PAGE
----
Two Chandigarh Sisters Help Women and Men Survive Partner Violence
‘I have gone through a lot of physical and mental abuse in my life'
Six years ago, Rani Devi’s husband got into a heated argument with her and cut her left hand with a knife.
After somehow managing to reach a hospital, Rani got to know that she would not be able to use her hand anymore.
The attack had cut her veins and her hand had lost the sensation of touch and movement.
Rani registered a complaint against her husband and fought the case without the help of her family member, who tried to stop her in the name of “family honour”.
In less than 15 months, her husband was proven guilty and was imprisoned. This incident changed the life of an ordinary middle-aged woman living in Chandigarh.
Her sister supported her throughout her journey and together they decided to help any other woman who goes through this kind of abuse.
“I have gone through a lot of physical and mental abuse in my life and would never want another woman to go through the same,” said Rani Devi.
This is how Rani (51), along with her elder sister, Prema Devi (55), started a help desk in Chandigarh to help women fight domestic abuse.
Mahila Kendra is a small help desk portal started by the two sisters in 2018, for women to come and register their complaints.
The whole idea behind this was to help those women who do not approach the police due to hesitation.
“Women usually do not report these matters to the police, thinking it would bring shame to their family. They face violent treatment from their husbands and keep suffering throughout their lives,” said Rani.
She handed over the command to her sister in January 2020, after being diagnosed with uterus cancer.
“This was the second major change in my life. But I felt content as I knew this was a good initiative. The help desk has been receiving fundings from various NGOs across the city.”
Manjeet Kaur (32) approached the sisters in November 2019.
“My husband physically abused me every day under the influence of alcohol. I approached Rani Didi to seek help. Three days later, a group of women (from an NGO) came to my house and talked to my husband. They threatened him with dire consequences if he didn't mend his ways,” she said.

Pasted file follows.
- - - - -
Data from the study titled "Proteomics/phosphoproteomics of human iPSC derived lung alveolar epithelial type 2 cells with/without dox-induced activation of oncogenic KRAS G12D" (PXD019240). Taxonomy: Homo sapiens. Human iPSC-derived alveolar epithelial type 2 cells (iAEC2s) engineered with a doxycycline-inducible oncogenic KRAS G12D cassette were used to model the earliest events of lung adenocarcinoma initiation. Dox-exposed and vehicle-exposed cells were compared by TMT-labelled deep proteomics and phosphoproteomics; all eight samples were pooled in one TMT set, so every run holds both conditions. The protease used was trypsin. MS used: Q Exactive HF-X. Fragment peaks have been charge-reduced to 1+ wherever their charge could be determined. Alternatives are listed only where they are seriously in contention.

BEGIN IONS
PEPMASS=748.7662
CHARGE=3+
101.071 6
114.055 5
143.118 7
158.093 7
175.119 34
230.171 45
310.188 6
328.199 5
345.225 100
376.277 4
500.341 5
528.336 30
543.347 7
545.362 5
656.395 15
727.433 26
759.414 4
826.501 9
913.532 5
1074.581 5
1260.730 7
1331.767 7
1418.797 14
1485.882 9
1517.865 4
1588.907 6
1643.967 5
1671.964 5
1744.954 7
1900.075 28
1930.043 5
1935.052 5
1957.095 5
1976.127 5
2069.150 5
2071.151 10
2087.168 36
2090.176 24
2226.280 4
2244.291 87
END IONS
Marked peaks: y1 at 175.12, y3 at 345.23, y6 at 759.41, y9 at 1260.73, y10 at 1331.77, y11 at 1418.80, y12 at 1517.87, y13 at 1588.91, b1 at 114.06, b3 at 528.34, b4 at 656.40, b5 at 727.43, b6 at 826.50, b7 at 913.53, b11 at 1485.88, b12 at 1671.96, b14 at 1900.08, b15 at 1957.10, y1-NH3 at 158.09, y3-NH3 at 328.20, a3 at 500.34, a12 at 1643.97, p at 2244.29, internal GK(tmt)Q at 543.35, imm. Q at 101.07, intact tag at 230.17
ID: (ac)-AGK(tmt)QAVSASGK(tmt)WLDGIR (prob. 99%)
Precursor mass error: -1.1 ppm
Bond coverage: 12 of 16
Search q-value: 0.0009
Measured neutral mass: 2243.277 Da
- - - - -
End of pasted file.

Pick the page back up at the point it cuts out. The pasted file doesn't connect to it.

Kaur was given a cell phone and was asked to immediately contact the NGO in case her husband beats her again. A week later, when she was being beaten up by her husband and her mother-in-law, she called on the number and forty minutes later, she and her son were taken to a shelter home.
“I wish to continue doing this for as long as I can. Since my sister doesn't work anymore, I am trying to find a partner who can help me in continuing this. We have received great help from different NGOs from across the city,” said Prema, Rani’s sister.
Bimla (41), the mother of three children, left her husband last year after facing domestic abuse.
“I registered my complaint and the sisters helped me cope up with it. They provided me with a thela (cart) to start my own business. I now sell vegetables for a living to feed my children. They have relocated me to a nearby slum and they keep checking up on me if I need any help,” she said.
So far the sisters have helped around 280 women, mostly from the rural areas and slums of the city. The number of complaints increased during the pandemic.
“A week before the pandemic, we would see around 1-2 complaints. But during the pandemic, the number increased to around eight per week,” said Prema.
The lack of income due to the lockdown led to increased dowry demands, resulting in physical and verbal abuse.
“Women, who have been married for over eight years, saw their husbands making such demands on the pretext of getting some financial help for the woman’s family,” said Prema.
The Chandigarh Welfare Social Council, an NGO which has been funding the sisters’ portal, was shocked to see men making calls to complain against domestic violence.
Rucha Hooda, a senior in charge at the organisation, said that “Since November last year, we started getting SOS calls from men across the city asking for immediate help as they were being harassed by their wives and her family. The harassment was mostly due to lack of work and inefficiency to provide for their families.”
Once, said Hooda, they received a call from a man who was almost beaten to death by his wife and in-laws, but was saved after medical treatment.
“It took him 26 days to recover and the recovery was followed by therapy,” she said.
Hooda said she now wants to make such complaints normal as people never expect men to go through such trauma.
“The social stigma silences domestic violence victims, but now it’s not just women but men too who are going through the same abuse. We need to normalise the fact that men can also go through domestic violence,” she said.